The Memorandum of Association is considered to be the supreme document of the company and is mandatory for company registration. It’s the basis of the company’s very existence and defines and limits the permitted range of the company’s activities, association with its stakeholders and the superstructure of the company.
The Memorandum of Association comprises of various clauses that define the Name, Object, Capital, Address (Registered Office) and Liability of the company. The company cannot go against any of these clauses. For instance, if a company’s objective is to run only a real estate brokering business, then the company cannot start building property since it was not defined in the MOA. However, under the Companies Act, a company can alter its Memorandum of Association even after commencing its business, but only through the procedure laid down by the Act.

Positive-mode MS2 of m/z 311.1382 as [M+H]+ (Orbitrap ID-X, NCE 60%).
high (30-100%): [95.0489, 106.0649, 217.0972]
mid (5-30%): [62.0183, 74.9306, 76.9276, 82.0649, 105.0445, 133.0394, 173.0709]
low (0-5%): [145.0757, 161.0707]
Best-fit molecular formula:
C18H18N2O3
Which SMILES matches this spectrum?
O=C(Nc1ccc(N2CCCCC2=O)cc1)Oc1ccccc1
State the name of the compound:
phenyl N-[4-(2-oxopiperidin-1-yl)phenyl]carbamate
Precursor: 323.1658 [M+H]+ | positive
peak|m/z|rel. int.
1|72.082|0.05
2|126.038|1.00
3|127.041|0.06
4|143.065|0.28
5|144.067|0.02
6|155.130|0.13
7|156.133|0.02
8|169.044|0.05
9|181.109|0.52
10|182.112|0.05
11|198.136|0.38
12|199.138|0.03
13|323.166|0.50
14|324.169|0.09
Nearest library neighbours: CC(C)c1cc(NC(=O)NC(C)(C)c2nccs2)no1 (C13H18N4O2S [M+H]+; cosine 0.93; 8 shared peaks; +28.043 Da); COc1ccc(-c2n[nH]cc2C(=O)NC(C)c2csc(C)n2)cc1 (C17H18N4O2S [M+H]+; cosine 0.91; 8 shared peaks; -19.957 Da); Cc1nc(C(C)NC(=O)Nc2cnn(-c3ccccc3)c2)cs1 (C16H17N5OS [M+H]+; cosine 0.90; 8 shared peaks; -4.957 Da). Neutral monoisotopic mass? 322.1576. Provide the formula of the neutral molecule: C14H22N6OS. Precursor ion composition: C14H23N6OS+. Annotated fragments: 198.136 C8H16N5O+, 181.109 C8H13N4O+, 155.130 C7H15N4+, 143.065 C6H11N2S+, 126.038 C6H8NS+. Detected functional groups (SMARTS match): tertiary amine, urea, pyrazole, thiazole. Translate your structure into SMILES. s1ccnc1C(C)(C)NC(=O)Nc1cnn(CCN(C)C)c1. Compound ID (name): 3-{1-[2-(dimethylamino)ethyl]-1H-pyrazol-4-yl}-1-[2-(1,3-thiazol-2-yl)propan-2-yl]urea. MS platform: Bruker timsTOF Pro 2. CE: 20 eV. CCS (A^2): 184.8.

The procedure for alteration has been defined under the Act. Only after such procedural modifications can a company change the way it functions. To alter the MOA, a special resolution would have to be passed by the members of the Company. The company would also have to comply with the related provisions of the Act, including Sector 13 (and section 61 in case of alteration of capital clause) of the Act.
Note that the Act does not require any stamp duty to be paid for the alteration of the MOA. Also, the Subscription Clause of a company’s MOA can’t be altered during the lifespan of the company.